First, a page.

Keyboard Projects: Iris
Over the past year I’ve developed a periodic habit of going on keeb.io and just ordering up a kit for a keyboard just to try it out. Like with most mechanical keyboard supply shops, you have to keep a close eye on when things are in stock, but they have some fun and relatively simple keyboard kits.
I recently embarked on trying to find an answer to the question “what if I had a keyboard that was like the Planck, but had just a couple more keys on it?”
There are a couple Planck-like keyboard projects out there that kind of fit the bill of what I was looking for, but I noticed the Iris kit on keeb.io and decided to give that a shot.
It’s a split ergonomic type keyboard with an ortholinear layout. Each half has 28 keys; a 6×4 grid, plus space for 3–4 thumb keys on the corners of each half.
Now, its default layout is set up not quite like a Planck; it’s actually using the top row as number keys, like this:
But this is a fully programmable keyboard, so I don’t need to concern myself with such limitations!
Instead, I decided to lay mine out as though it’s a Planck, just with some extra keys added:
Switches and Keycaps
Once you’ve picked what kind of keyboard you’re making, the next most important set of choices are going to be which switches you’re going to use, which will in turn inform which key caps you can use. The switches, if you’re not familiar, are the component that goes beneath each key cap, and it’s the “mechanical” part of a mechanical keyboard; it actually has mechanical components within it that are responsible for actuating when you press a key, and are also responsible for a good chunk of the clickiness you feel when you are typing on a mechanical keyboard.
The Iris PCB, luckily, is quite flexible! It supports three main types of switches: Cherry MX-style switches (by far the most commonly used in modern mechanical keyboards), ALPS switches (very popular in the 80s and 90s with some die hard fans still today), and Kailh Choc switches (a thinner switch that enables you to build a low-profile keyboard with less key travel and less thickness).
I initially decided to lay mine out with ALPS-style switches made by Matias. Because ALPS-style switches use a different plastic stem shape, that severely limited my key cap options, so I just bought a set of blank key caps from Matias.
Building the keyboard is pretty straightforward. The latest PCB is basically all pre-made; you just have to solder the switches in, then screw the case together. It’s a good beginner project, too, because there are only 56 contact points you have to solder on each half.
Once I had the keyboard together, and once I ported my layout over to it and flashed it, I gave it a whirl. But the thumb keys proved to be a problem; they were basically blocking the two keys they’re in front of.
So, I decided to try something experimental: what if I bought a few low-profile Choc switches, and used those for the thumb keys instead?
That’s got to work, right? The PCB supports both types of switch.
It was a little janky, and the PCB wasn’t built to have more than one variety of switch in it at once, but with a little flexing, I got the Choc switches (Jades, if you were wondering) soldered in and they worked!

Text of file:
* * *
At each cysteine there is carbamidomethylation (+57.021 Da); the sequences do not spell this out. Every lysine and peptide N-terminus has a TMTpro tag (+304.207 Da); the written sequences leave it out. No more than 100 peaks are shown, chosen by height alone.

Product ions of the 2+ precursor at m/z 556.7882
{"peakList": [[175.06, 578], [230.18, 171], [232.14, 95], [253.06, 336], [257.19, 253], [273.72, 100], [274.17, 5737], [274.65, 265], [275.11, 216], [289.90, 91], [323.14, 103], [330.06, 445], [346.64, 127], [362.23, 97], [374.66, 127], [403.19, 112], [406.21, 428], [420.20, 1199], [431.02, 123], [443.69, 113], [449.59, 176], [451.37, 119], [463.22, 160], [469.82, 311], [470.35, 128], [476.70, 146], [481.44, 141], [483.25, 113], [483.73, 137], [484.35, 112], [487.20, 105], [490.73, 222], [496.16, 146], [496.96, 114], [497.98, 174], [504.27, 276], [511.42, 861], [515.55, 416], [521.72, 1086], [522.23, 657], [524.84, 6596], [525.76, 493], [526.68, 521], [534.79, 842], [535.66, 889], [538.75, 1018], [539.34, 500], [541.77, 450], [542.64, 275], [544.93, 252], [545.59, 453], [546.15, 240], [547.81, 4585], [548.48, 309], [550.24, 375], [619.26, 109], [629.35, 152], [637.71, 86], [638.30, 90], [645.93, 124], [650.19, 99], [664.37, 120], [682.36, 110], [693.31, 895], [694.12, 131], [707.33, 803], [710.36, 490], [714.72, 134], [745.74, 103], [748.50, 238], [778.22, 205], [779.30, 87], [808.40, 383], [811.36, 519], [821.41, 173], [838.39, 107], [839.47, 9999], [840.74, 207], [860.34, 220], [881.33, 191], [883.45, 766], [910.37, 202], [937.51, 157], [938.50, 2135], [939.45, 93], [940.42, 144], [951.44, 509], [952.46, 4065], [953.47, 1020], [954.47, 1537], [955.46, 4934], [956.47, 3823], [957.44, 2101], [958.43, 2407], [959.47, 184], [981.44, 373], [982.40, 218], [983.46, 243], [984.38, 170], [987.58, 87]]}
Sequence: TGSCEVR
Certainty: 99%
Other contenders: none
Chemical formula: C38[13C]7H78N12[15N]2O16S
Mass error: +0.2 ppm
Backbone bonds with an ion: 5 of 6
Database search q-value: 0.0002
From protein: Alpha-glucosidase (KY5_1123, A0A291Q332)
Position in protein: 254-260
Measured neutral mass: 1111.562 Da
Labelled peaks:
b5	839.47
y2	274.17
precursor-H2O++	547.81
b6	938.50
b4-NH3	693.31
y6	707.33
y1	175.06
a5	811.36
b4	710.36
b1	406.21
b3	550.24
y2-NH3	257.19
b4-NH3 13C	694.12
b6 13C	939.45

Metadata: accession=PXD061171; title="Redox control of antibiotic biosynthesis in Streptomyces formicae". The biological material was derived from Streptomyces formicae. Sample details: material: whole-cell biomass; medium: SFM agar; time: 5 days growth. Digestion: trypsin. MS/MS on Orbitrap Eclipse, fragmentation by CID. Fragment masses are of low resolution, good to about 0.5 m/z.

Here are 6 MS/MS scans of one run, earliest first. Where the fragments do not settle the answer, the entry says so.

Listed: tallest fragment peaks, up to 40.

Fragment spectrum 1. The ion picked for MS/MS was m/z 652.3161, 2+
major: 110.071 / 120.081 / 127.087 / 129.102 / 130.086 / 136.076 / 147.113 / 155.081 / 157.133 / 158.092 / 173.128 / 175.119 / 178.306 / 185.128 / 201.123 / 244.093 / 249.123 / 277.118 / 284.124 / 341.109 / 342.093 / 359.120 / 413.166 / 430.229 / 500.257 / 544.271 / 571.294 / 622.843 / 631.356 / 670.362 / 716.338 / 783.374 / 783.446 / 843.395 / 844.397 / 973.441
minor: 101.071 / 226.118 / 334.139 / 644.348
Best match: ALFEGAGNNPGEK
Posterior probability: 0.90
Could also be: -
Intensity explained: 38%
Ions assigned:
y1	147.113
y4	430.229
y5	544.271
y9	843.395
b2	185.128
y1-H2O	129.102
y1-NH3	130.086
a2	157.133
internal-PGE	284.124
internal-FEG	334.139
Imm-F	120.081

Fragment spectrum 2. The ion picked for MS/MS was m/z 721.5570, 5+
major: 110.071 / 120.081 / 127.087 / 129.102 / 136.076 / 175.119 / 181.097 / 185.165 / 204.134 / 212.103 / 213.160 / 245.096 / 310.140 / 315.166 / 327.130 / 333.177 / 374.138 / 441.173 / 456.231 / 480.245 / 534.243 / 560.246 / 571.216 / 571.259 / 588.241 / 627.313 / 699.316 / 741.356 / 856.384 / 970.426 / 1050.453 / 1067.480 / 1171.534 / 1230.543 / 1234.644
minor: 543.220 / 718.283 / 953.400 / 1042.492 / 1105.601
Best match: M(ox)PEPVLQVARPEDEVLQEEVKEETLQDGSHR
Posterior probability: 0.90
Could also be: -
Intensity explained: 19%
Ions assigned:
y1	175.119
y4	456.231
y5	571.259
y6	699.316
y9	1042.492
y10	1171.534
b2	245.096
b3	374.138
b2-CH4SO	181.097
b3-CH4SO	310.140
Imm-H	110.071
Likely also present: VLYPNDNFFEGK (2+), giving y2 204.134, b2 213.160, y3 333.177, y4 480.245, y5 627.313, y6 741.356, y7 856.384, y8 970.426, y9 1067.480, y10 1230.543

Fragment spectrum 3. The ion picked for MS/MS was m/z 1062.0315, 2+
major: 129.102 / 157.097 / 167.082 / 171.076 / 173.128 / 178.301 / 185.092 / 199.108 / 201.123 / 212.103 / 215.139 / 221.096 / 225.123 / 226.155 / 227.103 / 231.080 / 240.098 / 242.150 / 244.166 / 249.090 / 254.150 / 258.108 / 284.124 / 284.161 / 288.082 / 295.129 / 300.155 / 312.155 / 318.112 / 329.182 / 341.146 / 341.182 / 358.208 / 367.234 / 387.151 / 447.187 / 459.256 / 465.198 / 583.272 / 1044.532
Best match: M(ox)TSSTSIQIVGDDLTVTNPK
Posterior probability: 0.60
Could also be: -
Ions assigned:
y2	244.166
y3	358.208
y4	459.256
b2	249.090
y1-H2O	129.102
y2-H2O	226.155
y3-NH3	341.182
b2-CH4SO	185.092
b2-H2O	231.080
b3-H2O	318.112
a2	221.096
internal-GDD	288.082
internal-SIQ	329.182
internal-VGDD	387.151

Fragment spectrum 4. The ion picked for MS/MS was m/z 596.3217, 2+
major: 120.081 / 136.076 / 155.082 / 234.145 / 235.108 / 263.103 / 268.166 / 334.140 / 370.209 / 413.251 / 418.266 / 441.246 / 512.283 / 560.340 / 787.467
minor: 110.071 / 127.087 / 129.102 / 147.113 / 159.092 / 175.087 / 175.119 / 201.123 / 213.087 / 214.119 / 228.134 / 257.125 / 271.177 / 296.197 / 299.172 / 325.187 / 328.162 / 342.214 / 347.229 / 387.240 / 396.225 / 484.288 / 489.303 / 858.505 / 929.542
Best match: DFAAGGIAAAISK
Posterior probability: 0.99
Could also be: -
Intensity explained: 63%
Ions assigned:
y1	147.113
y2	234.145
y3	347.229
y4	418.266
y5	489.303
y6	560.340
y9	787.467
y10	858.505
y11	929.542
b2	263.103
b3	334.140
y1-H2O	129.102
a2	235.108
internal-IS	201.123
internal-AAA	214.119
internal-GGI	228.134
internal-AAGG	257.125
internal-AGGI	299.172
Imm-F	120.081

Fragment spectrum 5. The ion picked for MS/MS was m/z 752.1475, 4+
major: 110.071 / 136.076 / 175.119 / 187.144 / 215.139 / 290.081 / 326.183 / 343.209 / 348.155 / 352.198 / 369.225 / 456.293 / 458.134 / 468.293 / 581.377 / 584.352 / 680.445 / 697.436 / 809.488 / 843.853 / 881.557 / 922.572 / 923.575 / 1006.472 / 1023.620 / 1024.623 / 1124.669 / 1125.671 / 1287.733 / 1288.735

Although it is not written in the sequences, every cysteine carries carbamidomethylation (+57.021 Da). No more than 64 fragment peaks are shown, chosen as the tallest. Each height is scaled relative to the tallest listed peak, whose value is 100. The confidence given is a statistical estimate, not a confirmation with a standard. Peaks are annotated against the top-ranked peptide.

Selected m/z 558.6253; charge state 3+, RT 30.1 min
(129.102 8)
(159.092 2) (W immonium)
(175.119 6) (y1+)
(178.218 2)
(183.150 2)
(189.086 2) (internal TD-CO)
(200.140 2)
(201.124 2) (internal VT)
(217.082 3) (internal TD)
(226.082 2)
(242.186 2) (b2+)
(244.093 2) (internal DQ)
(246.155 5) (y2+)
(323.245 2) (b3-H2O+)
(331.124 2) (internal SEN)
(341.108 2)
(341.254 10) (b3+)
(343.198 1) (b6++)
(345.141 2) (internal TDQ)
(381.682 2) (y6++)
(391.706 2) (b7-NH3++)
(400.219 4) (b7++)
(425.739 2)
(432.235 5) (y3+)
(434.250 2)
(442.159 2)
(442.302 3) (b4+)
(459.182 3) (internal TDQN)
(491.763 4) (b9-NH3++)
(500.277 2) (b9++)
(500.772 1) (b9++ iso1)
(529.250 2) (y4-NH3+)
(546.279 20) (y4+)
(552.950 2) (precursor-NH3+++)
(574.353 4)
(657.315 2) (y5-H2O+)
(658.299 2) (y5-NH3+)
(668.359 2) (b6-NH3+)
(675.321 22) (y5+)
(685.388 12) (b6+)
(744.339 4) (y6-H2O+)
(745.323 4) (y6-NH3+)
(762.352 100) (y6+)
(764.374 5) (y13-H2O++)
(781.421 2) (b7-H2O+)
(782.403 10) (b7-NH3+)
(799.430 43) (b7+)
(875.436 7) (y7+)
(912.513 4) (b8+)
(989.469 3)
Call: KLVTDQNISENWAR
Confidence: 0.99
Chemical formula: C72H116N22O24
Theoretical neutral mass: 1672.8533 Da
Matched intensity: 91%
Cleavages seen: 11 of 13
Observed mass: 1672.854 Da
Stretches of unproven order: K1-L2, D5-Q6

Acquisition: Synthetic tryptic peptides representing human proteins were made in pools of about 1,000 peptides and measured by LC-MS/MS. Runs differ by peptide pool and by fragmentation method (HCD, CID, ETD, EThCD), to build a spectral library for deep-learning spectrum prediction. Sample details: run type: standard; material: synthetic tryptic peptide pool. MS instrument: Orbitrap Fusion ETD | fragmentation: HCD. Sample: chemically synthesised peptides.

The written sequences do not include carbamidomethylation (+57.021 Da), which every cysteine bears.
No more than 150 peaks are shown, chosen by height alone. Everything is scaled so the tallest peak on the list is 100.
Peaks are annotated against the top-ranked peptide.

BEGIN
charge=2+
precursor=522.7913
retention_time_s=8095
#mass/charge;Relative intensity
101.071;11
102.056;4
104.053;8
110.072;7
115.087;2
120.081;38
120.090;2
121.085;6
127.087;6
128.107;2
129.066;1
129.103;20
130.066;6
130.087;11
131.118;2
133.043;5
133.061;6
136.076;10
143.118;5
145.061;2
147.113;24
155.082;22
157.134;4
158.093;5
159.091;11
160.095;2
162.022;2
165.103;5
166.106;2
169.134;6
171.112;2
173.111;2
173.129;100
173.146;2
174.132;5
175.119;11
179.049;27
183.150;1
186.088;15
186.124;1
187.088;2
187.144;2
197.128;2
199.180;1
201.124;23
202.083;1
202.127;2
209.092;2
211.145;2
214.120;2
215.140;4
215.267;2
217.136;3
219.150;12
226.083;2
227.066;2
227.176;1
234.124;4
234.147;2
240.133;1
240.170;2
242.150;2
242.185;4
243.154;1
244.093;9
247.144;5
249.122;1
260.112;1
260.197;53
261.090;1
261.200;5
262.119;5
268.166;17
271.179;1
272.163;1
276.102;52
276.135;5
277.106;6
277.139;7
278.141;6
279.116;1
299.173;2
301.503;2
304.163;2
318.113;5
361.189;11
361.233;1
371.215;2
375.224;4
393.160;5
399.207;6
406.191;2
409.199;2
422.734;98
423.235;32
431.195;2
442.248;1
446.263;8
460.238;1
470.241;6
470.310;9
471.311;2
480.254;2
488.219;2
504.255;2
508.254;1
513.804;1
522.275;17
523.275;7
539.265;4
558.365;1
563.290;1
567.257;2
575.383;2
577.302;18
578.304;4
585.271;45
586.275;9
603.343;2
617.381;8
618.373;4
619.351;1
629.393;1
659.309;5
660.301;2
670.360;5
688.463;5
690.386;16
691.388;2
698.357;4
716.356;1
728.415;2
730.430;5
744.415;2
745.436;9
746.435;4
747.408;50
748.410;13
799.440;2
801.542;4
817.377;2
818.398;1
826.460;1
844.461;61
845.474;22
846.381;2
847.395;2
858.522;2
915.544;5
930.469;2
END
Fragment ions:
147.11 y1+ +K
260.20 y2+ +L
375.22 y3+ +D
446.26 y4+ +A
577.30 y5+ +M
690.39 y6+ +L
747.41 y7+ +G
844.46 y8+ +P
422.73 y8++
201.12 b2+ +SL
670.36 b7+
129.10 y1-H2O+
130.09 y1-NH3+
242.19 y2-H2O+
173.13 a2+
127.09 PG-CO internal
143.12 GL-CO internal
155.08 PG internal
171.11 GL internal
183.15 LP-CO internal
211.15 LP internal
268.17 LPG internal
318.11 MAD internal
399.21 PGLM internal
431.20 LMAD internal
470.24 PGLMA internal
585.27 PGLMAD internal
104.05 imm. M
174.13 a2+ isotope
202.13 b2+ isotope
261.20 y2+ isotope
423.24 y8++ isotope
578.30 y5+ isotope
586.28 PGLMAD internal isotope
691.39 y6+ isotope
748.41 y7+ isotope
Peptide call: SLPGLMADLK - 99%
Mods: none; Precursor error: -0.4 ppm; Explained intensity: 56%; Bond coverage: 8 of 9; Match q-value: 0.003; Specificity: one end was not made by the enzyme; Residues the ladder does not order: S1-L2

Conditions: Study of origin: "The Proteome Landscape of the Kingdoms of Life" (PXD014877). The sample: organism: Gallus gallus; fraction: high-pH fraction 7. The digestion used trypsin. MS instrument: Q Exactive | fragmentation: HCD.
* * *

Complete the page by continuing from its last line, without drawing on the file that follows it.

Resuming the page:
Show me the keyboard!
It came out looking pretty cool. Note that despite my stint living in Wisconsin, I’m not as much of a Packers fan as the key caps let on; the supplier I got the key caps from included some color key caps as freebies.
And of course, you’re probably wondering how it sounds. Well, I am delighted to say that the ALPS-style clicky switches are some of the clickiest you can get, and these are nothing short of really satisfying to listen to:
Mind you, with this particular choice of case and plate and keycaps, I am ending up with a somewhat different sound than these same switches produce on another keyboard. Let’s hear these ALPS switches on my Ergodox Infinity, for instance:
The difference is more pronounced in person, but the sound is deeper than on the Iris.
Also, the four thumb keys are using “thick click” Kailh switches, which also have a lovely little sound and feel to them:
I think if I could do it over again I’d have picked the slightly stiffer Navy Blue Choc switches.
Whenever I’m using a Planck or similar 48-key keyboard, I’m always thinking to myself “if I just had a couple extra keys here that’d be just perfect.”
And so I give myself a few extra keys with the Iris, and I realize it’s not the productivity boost I thought it’d be.
The issue: With the Planck, everything is within super easy reach. The thumb keys on the Iris are just far enough away that your fingers second guess themselves when you try to use them. That slows me down more than you might think. So even if this gives me some new dedicated keys I can now hit without a layer switch, it’s still actually just faster for me to hit the equivalent key on the Planck, even though hitting that same key involves two keystrokes.
I’ll give myself more time though. This keyboard is still a lot of fun to type on and I really do like how rich and clicky it sounds. Also, the switches are still a little stiff and would benefit from a little more time to break in as well as a bit of lubrication.
This is a great quarantining project too. Material costs are $100–150 depending on what components you pick out, and the soldering work is pretty easy. Hit me up if you have questions about it.